Blog Series – Conditions Associated With IBD – Fatigue

Welcome to my new blog series which is all about conditions associated with IBD.  Many people see Crohns and Colitis as ‘pooing’ diseases, which is actually only part of the problem.  IBD can cause many other symptoms and conditions which may need treating with more medication, surgery, or may just have to be tolerated by the person suffering.  I have been very grateful to the many members of the IBD community who have shared their problems and experiences with me.  You will see interviews and quotes with these people throughout the posts to help show what effect these extra conditions and symptoms have on people.



The first symptom I have chosen to write about is fatigue.  Not only does IBD itself cause fatigue, but so do many other related IBD conditions including anaemia, anxiety and depression.  Regular blood tests should be carried out to check levels of nutrients including iron and B12, especially when you have an ileostomy, as they can drop easily and you may need supplements or infusions.

I have to have vitamins A, D, K and B12 checked every twelve months because the Colesevelam tablets can lower the vitamins in the body.  I have B12 injections every 12 weeks because after having my first ileostomy and having 80% of my colon removed I stopped producing B12

Sue, Crohns Colitis diagnosed 1997, sub-total colectomy with ileostomy (2009), ileorectal anamastosis (reversal) (2000), permanent ileostomy (2016)

I find fatigue one of the most difficult symptoms of my disease to cope with.  Fatigue is not the same as tiredness.  When you have fatigue, you wake up still tired.  Taking a shower zaps you of all your energy.  Sometimes you sleep for hours and doze the day away, but it doesn’t seem to make a difference.  I desperately want to do more at times, but my body just won’t let me.

Fatigue affects me mostly through work and travel.  I had to quit a job I loved because the travelling was taking it out of me.  I’m now working close to home but they are not so understanding of my needing more toilet breaks or my fatigue or how sometimes I just can’t function.  I have no social life whatsoever because after a full days work I almost physically can’t move and at weekends I am still recovering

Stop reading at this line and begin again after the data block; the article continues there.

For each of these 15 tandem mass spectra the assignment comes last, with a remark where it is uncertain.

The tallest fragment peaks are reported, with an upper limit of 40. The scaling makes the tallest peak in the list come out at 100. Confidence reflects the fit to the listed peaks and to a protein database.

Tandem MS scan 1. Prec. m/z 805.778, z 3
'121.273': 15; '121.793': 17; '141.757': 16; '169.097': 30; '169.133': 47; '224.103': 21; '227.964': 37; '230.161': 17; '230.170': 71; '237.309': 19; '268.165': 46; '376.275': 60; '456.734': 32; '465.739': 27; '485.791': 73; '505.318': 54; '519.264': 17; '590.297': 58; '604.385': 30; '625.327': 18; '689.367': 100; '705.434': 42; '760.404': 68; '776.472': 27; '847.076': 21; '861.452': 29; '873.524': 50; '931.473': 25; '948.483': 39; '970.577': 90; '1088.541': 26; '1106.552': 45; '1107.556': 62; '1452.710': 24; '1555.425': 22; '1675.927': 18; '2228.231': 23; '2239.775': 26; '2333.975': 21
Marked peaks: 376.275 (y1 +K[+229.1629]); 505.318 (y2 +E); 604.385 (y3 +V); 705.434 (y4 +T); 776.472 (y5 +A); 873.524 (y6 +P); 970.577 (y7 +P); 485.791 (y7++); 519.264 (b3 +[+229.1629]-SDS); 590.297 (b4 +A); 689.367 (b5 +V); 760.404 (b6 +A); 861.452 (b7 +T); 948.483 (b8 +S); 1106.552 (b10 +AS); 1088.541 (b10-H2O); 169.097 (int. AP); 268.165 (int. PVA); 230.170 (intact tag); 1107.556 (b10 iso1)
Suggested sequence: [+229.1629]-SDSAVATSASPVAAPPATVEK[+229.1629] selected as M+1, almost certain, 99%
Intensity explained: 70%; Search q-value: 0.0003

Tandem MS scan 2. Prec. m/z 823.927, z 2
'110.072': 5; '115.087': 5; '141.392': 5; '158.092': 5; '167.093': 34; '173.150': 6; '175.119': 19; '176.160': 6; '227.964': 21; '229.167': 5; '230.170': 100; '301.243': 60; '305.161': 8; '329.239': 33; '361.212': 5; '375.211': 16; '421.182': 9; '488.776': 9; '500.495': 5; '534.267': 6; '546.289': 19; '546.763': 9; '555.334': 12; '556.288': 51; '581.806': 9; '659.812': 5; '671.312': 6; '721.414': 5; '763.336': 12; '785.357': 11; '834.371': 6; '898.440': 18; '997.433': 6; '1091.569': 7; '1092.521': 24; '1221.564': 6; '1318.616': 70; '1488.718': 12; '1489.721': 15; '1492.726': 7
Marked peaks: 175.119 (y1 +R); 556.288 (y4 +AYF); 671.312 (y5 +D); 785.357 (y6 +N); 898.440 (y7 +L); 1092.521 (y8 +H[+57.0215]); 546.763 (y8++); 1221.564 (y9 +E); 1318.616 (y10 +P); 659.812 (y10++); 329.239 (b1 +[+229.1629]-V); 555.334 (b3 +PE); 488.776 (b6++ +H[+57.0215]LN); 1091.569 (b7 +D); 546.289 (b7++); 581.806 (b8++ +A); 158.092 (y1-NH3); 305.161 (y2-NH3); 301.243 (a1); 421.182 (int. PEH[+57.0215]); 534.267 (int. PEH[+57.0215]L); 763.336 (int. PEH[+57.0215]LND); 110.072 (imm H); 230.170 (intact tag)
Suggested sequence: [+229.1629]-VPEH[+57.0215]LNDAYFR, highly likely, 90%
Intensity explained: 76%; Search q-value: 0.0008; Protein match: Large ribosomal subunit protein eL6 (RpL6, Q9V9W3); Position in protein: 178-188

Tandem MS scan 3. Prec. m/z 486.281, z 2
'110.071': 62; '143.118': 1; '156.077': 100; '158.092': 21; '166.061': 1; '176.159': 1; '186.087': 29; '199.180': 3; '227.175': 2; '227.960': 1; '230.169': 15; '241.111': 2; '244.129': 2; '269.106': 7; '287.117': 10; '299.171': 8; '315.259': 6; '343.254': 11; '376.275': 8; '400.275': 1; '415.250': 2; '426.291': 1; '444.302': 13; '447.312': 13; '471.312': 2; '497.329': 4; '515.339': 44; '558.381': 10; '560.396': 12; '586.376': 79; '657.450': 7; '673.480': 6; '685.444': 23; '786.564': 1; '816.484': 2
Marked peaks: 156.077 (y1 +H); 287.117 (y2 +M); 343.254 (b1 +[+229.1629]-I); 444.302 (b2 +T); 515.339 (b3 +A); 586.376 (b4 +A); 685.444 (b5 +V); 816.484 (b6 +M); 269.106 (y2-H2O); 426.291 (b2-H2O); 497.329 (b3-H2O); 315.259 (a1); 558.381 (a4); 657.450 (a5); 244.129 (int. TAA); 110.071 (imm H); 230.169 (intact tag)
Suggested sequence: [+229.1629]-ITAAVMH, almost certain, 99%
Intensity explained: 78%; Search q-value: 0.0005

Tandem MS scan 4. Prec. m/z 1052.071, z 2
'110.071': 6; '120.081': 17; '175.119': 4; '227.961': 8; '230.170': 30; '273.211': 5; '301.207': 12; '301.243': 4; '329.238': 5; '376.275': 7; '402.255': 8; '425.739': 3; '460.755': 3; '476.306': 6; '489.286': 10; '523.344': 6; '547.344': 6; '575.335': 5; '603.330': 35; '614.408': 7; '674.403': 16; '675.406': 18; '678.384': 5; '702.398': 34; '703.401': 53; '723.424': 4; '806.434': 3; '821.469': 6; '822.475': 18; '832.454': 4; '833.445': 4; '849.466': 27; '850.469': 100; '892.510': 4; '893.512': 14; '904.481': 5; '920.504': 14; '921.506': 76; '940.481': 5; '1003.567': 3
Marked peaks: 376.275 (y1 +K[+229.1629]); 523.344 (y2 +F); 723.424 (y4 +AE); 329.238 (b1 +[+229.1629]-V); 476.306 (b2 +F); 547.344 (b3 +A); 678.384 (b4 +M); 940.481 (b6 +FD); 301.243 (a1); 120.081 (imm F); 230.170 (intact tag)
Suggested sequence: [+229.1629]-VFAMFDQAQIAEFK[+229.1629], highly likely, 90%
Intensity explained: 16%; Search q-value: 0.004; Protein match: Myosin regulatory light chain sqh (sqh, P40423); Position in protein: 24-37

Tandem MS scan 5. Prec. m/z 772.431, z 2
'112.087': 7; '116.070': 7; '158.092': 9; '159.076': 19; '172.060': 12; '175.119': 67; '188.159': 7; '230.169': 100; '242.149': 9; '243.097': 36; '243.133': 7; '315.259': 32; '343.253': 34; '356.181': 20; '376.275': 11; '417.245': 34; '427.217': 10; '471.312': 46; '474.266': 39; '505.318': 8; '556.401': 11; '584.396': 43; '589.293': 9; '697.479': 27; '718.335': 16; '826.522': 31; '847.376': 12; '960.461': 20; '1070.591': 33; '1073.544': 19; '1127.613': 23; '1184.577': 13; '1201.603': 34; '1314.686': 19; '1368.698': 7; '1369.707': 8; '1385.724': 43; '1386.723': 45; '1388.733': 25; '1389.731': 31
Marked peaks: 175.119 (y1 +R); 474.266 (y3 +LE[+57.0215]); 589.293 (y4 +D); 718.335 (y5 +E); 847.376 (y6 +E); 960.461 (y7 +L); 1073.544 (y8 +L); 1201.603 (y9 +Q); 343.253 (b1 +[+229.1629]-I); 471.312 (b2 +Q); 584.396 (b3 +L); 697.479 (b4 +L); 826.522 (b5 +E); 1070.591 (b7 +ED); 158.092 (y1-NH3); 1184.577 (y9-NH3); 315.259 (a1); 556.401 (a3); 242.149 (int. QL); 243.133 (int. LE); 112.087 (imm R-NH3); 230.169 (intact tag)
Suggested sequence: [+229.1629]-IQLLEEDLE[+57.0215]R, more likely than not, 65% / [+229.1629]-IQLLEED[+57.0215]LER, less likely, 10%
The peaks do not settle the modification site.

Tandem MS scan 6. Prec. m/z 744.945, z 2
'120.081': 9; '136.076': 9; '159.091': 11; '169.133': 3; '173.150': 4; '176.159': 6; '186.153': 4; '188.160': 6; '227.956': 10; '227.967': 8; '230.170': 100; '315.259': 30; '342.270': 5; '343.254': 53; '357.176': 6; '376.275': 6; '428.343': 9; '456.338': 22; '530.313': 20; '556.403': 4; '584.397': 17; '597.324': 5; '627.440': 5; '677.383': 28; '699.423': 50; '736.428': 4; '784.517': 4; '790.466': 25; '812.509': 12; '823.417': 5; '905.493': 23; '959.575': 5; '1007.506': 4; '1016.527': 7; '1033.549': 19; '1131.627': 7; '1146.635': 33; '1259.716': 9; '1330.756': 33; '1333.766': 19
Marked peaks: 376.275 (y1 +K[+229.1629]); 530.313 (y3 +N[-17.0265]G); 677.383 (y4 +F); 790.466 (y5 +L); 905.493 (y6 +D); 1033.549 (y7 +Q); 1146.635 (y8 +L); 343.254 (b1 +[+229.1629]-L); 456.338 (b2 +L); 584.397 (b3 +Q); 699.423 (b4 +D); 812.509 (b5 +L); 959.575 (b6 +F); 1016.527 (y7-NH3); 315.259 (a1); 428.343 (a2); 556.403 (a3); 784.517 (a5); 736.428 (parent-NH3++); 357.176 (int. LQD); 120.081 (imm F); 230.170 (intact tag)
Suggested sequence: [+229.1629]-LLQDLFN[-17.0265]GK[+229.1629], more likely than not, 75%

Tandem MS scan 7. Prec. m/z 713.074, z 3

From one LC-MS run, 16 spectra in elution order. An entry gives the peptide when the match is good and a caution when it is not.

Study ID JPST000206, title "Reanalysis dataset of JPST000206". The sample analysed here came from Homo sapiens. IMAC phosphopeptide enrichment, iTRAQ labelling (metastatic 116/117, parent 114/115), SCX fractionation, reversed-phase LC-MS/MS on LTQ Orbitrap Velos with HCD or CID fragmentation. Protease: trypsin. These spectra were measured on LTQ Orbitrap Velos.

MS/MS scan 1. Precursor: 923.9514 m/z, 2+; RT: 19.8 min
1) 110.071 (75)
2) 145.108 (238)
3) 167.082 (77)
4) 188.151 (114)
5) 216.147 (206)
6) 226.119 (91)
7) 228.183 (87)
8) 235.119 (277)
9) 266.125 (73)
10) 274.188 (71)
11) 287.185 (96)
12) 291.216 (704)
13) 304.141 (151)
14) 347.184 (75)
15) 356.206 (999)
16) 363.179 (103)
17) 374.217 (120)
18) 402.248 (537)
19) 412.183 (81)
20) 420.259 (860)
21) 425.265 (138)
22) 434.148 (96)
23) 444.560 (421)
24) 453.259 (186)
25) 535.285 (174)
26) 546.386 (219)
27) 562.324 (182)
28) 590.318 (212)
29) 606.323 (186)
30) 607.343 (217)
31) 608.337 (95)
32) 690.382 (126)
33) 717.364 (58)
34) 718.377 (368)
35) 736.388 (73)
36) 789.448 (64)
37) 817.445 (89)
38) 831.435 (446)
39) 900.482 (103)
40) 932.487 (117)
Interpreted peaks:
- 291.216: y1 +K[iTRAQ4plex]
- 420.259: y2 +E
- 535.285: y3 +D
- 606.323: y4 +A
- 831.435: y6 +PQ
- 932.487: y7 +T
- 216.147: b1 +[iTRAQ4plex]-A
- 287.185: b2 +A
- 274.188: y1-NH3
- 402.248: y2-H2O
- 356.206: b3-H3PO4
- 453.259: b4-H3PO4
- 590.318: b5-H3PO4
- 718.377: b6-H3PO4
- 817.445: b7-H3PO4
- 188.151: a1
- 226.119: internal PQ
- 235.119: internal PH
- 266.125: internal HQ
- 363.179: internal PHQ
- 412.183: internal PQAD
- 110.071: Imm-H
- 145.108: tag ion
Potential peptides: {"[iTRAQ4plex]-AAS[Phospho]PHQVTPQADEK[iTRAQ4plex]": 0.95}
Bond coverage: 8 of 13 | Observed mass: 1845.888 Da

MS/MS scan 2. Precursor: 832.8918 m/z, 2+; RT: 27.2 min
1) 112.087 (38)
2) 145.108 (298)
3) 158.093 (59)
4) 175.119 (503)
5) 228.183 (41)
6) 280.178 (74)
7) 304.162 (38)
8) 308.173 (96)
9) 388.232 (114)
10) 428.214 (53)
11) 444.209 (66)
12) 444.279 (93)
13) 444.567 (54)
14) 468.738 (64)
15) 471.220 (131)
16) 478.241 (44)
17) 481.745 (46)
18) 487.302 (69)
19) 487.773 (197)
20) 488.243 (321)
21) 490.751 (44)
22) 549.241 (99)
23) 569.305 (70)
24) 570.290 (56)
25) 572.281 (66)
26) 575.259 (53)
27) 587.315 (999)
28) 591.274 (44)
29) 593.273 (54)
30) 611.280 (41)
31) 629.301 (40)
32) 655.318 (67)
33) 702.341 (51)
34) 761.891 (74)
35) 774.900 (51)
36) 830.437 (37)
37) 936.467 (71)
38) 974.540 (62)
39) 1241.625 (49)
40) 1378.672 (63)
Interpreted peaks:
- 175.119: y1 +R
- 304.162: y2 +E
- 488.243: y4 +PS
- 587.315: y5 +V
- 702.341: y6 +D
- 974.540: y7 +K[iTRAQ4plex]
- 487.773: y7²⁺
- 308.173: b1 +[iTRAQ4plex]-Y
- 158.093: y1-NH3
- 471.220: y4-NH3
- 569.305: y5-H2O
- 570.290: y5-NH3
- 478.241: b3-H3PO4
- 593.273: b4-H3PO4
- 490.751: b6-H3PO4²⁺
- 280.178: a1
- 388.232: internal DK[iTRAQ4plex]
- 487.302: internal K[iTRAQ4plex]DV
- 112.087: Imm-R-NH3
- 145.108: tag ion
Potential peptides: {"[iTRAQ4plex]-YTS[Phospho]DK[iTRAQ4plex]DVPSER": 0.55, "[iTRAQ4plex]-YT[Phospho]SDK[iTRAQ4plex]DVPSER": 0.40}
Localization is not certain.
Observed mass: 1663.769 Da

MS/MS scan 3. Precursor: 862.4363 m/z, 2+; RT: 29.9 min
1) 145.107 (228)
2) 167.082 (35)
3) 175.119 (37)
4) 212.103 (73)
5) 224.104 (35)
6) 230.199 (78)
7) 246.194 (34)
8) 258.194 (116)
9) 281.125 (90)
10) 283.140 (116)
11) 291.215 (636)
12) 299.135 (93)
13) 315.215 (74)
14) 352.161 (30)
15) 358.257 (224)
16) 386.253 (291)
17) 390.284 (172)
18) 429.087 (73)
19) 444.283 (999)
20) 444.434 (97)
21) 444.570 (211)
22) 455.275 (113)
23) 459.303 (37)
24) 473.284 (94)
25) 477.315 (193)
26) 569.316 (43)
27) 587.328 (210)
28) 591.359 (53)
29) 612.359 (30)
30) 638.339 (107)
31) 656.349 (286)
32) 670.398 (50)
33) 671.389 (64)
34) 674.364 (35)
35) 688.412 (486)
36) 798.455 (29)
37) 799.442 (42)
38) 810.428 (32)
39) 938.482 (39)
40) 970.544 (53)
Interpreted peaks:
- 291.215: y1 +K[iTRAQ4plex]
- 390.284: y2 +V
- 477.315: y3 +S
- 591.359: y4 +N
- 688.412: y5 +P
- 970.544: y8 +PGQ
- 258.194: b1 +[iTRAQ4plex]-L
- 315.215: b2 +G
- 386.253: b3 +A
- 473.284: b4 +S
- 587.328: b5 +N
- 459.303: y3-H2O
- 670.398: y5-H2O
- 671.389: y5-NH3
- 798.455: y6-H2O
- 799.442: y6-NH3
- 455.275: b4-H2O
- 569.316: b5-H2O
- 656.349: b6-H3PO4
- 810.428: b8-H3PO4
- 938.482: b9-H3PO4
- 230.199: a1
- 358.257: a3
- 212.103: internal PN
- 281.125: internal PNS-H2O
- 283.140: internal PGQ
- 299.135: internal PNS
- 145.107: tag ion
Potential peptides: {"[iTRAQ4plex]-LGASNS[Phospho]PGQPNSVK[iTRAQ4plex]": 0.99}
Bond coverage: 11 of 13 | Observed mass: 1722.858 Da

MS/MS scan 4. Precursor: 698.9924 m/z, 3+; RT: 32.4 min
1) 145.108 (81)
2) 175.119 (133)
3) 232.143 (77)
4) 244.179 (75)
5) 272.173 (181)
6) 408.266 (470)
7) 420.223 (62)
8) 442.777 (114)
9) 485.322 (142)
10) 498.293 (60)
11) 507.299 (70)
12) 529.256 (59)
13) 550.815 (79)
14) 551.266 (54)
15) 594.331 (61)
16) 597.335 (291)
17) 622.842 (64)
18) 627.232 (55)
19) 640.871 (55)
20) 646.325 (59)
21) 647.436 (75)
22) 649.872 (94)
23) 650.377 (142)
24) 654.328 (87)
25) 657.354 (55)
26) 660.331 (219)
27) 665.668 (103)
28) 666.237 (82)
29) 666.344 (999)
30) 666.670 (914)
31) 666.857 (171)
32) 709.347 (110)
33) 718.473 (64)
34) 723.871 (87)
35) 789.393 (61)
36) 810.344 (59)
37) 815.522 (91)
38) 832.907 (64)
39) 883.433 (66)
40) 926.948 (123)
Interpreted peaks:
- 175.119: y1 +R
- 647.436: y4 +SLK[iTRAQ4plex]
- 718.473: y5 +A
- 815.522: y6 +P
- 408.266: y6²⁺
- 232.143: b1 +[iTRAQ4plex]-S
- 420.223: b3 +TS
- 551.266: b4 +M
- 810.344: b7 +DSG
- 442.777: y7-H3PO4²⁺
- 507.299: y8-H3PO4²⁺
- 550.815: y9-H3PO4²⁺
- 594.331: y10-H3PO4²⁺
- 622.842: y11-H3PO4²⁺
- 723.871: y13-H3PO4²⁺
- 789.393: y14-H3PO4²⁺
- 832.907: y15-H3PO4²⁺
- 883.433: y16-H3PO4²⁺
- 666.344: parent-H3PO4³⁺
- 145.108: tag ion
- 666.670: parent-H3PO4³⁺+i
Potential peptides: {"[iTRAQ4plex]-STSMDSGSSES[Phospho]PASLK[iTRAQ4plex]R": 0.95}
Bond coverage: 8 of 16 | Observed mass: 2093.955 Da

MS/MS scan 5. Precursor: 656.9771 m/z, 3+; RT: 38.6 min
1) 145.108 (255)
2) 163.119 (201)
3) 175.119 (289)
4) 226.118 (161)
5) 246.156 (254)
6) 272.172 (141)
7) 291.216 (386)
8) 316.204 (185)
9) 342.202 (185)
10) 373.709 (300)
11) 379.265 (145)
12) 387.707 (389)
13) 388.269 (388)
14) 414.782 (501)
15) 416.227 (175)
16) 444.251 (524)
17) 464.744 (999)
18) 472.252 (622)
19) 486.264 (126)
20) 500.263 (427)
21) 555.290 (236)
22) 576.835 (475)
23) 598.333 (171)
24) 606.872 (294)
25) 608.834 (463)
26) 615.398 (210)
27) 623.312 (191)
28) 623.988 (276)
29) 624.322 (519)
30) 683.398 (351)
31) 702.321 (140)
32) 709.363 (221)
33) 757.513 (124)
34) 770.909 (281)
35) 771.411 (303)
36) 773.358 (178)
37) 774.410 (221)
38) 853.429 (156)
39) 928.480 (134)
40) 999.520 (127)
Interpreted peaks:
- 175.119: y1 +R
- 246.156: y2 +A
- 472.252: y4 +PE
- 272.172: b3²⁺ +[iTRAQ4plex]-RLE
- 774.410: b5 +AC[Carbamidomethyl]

Tiffany, fistulating and severe Crohns diagnosed Dec 2017 and runs the blog Tiffany Nicole

Having an ostomy can also affect your sleep, something they don’t warn you about before surgery.  I struggled at first as the disturbed sleep was hard to get used to.  I generally need to empty my bag at least once during the night and often need to ‘burp’ my bag multiple times, as I seem to get terrible wind at night time!  This does get easier the longer you have your ileostomy and is something you do get a bit more used to, but some people still struggle immensely with this.

I don’t get a good night’s sleep because I wake after 5-6 hours to check my ileostomy bag doesn’t need emptying

Sue, Crohns Colitis diagnosed 1997, sub-total colectomy with ileostomy (2009), ileorectal anamastosis (reversal) (2000), permanent ileostomy (2016)

Fatigue affects every area of your life, including work, social life and even the everyday tasks like shopping and cleaning you have to do.

Fatigue has been affecting me every day for the past month.  I can only just manage to go to work and do what I need to do

Suraksha, Crohns diagnosed 2007, permanent ileostomy (January 2016) and runs the blog Guts, Giggles and More

Things That Can Help

Unfortunately, there is no magic remedy for fatigue.  Rest helps, but often after a good night’s sleep you can still wake feeling exhausted.

I don’t know what could be done to help except sleep but that can be hard especially if I am at work.  I find it is one of the hardest symptoms to overcome

Sue, Crohns Colitis diagnosed 1997, sub-total colectomy with ileostomy (2009), ileorectal anamastosis (reversal) (2000), permanent ileostomy (2016)